First, I would just like to say that my trip to Iceland was an extremely fun and beautiful and inspiring experience. I highly recommend going on an adventure in Iceland if you get the chance. There are so many things to do and beautiful things to see and fascinating places to explore. I got to walk on a glacier, snorkel between tectonic plates (yes, the water was absurdly cold), hike in gorgeous national parks, trek through an ice cave, relax at a geothermal spa, ride a zodiac through a iceberg ridden lagoon, eat delicious local food, explore cities, and see more sheep, waterfalls, and rainbows than I have in my entire life.

I traveled around Iceland on the Ring Road, which follows the perimeter of the island.  It is about 1,332 kilometers (828 miles) and we did it in 9 days. Some days we drove three hours and others we only drove one. The driving wasn’t even bad because: a) there isn’t any traffic and often times you go miles without even seeing another car and b) the sights are incredible. It was cool to see how the geography changed from region to region. I really feel like I was able to get a good feel for the entire country.

Here are a couple pictures I took that’ll show you just how pretty this country is. It was so impossibly hard to narrow the pictures down to just a few from the 300 that I took…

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Kirkjufell and Kirkjufellsfoss. Foss means waterfall in Icelandic. So many fosses in Iceland!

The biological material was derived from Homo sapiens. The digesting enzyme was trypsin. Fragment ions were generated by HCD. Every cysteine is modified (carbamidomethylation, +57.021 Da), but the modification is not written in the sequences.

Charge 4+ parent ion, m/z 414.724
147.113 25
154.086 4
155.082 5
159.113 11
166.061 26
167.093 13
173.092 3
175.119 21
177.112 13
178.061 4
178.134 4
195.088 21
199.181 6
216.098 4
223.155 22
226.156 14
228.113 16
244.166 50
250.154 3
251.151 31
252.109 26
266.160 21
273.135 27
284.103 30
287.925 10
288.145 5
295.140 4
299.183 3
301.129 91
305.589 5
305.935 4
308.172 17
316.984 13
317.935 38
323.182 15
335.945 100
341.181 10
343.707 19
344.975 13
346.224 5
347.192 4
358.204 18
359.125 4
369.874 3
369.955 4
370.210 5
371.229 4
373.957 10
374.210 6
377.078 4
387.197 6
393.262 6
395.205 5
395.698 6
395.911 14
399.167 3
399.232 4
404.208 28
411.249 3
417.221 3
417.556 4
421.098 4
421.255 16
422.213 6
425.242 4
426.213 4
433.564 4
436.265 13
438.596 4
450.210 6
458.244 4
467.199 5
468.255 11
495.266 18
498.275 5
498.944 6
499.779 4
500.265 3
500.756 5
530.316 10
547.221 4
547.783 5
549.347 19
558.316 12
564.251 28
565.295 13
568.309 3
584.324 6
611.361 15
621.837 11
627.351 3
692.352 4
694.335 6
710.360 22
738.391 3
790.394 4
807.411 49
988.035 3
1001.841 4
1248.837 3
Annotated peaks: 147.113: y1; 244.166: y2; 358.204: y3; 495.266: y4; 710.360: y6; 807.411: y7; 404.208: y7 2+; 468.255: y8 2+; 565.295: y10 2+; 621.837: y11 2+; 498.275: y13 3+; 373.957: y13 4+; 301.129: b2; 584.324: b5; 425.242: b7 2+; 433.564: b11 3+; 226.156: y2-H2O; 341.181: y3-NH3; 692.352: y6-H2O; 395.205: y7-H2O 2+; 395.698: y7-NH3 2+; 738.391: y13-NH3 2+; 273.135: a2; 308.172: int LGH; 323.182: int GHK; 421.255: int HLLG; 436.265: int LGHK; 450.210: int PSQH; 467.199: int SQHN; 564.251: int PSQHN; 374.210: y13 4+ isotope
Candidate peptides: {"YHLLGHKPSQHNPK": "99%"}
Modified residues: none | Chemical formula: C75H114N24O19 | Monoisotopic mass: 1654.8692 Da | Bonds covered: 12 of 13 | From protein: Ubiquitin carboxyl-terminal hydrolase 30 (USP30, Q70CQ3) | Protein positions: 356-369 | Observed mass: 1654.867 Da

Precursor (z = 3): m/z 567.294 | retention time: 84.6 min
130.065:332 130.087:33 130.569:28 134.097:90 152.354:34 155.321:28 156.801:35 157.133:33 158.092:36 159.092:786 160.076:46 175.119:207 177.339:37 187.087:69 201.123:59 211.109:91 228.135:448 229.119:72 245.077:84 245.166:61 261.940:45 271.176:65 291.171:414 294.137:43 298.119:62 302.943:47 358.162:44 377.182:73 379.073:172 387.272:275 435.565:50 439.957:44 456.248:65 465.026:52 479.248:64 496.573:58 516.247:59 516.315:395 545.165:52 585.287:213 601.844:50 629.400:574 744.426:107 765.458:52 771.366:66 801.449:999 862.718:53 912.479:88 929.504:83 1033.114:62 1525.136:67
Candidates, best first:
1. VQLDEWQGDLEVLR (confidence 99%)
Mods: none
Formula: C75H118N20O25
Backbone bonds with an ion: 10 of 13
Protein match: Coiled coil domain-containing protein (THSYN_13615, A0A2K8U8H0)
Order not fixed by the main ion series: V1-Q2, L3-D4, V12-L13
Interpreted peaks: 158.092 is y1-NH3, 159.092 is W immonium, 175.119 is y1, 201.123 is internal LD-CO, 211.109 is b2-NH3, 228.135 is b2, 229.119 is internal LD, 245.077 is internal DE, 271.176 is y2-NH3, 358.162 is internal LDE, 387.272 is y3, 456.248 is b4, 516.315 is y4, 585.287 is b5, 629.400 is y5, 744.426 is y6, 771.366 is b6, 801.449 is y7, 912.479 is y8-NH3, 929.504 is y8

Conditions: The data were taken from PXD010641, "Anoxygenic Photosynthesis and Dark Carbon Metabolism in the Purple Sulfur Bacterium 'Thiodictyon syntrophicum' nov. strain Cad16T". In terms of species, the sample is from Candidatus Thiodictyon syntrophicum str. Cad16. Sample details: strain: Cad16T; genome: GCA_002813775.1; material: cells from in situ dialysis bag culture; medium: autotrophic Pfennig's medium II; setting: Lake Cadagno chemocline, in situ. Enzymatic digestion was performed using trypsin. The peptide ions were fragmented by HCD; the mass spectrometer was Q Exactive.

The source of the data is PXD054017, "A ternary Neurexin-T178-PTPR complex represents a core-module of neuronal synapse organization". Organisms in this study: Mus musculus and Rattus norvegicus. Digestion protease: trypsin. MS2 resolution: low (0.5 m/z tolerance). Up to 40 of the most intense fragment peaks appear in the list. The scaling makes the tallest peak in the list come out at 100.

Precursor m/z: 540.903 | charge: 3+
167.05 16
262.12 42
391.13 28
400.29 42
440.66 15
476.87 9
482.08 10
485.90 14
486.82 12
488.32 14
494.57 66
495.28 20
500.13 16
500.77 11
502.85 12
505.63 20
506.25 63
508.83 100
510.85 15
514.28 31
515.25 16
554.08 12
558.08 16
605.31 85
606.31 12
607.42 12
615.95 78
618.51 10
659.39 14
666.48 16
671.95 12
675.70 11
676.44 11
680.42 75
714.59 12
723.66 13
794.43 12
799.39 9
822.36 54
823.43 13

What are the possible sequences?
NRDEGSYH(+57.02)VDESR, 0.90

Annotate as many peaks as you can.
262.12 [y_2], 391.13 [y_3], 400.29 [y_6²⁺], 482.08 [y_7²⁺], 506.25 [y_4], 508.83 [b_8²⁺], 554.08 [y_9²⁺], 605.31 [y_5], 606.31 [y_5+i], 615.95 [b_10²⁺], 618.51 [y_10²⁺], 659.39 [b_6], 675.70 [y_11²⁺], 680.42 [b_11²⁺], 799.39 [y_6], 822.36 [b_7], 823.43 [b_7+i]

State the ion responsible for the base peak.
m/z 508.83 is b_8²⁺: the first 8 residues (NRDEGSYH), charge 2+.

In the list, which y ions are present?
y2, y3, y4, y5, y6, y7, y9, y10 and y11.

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That white part on the mountain is a glacier. It is a part of the biggest glacier in Iceland, Vatnajokull. Jokull means glacier in Icelandic.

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They gave us axes to use during the glacier walk. We were suppose to use them for support if we needed them, but I think they were mostly just for show. Naturally I had to test mine out. It worked. Oh and the black/gray stuff on the ice is ash from past volcano eruptions.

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Iceberg dead ahead! The ice is a pretty blue because when the ice breaks off of the glacier it is super compact and all of the air is super compressed. So when light enters the ice all but the blue light waves are dissipated. Science. It works like the blue in the sky.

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And the pictures don’t even do the landscape any justice! You really have to see in person to experience the actual beauty.